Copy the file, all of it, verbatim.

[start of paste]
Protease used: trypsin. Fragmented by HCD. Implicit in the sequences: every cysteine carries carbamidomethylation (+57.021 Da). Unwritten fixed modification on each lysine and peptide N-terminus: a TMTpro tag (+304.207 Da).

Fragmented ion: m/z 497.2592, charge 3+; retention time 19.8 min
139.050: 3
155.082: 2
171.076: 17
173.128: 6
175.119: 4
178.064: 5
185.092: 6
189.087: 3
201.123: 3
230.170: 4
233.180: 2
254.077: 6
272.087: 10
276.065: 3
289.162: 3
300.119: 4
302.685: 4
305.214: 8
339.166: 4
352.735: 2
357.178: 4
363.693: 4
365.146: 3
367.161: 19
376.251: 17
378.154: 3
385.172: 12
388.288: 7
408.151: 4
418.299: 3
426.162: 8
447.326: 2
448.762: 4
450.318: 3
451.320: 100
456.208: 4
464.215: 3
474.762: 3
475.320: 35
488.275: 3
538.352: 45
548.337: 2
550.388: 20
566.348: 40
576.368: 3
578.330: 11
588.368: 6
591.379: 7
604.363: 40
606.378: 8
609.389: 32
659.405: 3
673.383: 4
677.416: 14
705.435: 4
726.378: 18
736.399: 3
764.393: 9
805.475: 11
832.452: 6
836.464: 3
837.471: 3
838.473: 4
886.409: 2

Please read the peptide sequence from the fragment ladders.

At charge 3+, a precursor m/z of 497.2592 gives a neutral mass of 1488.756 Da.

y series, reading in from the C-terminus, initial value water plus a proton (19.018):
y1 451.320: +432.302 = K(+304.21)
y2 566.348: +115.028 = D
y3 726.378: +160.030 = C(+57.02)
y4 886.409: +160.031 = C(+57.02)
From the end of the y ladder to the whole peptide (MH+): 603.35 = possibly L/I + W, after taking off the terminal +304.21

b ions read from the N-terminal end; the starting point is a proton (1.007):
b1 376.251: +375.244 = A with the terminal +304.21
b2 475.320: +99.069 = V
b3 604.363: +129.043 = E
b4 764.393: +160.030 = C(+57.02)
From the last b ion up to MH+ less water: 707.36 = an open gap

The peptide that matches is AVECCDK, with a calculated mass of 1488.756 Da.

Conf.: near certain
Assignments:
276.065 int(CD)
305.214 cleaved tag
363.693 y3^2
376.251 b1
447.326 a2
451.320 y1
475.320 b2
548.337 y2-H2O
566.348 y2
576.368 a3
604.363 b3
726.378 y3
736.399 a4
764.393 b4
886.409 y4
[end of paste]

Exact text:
Protease used: trypsin. Fragmented by HCD. Implicit in the sequences: every cysteine carries carbamidomethylation (+57.021 Da). Unwritten fixed modification on each lysine and peptide N-terminus: a TMTpro tag (+304.207 Da).

Fragmented ion: m/z 497.2592, charge 3+; retention time 19.8 min
139.050: 3
155.082: 2
171.076: 17
173.128: 6
175.119: 4
178.064: 5
185.092: 6
189.087: 3
201.123: 3
230.170: 4
233.180: 2
254.077: 6
272.087: 10
276.065: 3
289.162: 3
300.119: 4
302.685: 4
305.214: 8
339.166: 4
352.735: 2
357.178: 4
363.693: 4
365.146: 3
367.161: 19
376.251: 17
378.154: 3
385.172: 12
388.288: 7
408.151: 4
418.299: 3
426.162: 8
447.326: 2
448.762: 4
450.318: 3
451.320: 100
456.208: 4
464.215: 3
474.762: 3
475.320: 35
488.275: 3
538.352: 45
548.337: 2
550.388: 20
566.348: 40
576.368: 3
578.330: 11
588.368: 6
591.379: 7
604.363: 40
606.378: 8
609.389: 32
659.405: 3
673.383: 4
677.416: 14
705.435: 4
726.378: 18
736.399: 3
764.393: 9
805.475: 11
832.452: 6
836.464: 3
837.471: 3
838.473: 4
886.409: 2

Please read the peptide sequence from the fragment ladders.

At charge 3+, a precursor m/z of 497.2592 gives a neutral mass of 1488.756 Da.

y series, reading in from the C-terminus, initial value water plus a proton (19.018):
y1 451.320: +432.302 = K(+304.21)
y2 566.348: +115.028 = D
y3 726.378: +160.030 = C(+57.02)
y4 886.409: +160.031 = C(+57.02)
From the end of the y ladder to the whole peptide (MH+): 603.35 = possibly L/I + W, after taking off the terminal +304.21

b ions read from the N-terminal end; the starting point is a proton (1.007):
b1 376.251: +375.244 = A with the terminal +304.21
b2 475.320: +99.069 = V
b3 604.363: +129.043 = E
b4 764.393: +160.030 = C(+57.02)
From the last b ion up to MH+ less water: 707.36 = an open gap

The peptide that matches is AVECCDK, with a calculated mass of 1488.756 Da.

Conf.: near certain
Assignments:
276.065 int(CD)
305.214 cleaved tag
363.693 y3^2
376.251 b1
447.326 a2
451.320 y1
475.320 b2
548.337 y2-H2O
566.348 y2
576.368 a3
604.363 b3
726.378 y3
736.399 a4
764.393 b4
886.409 y4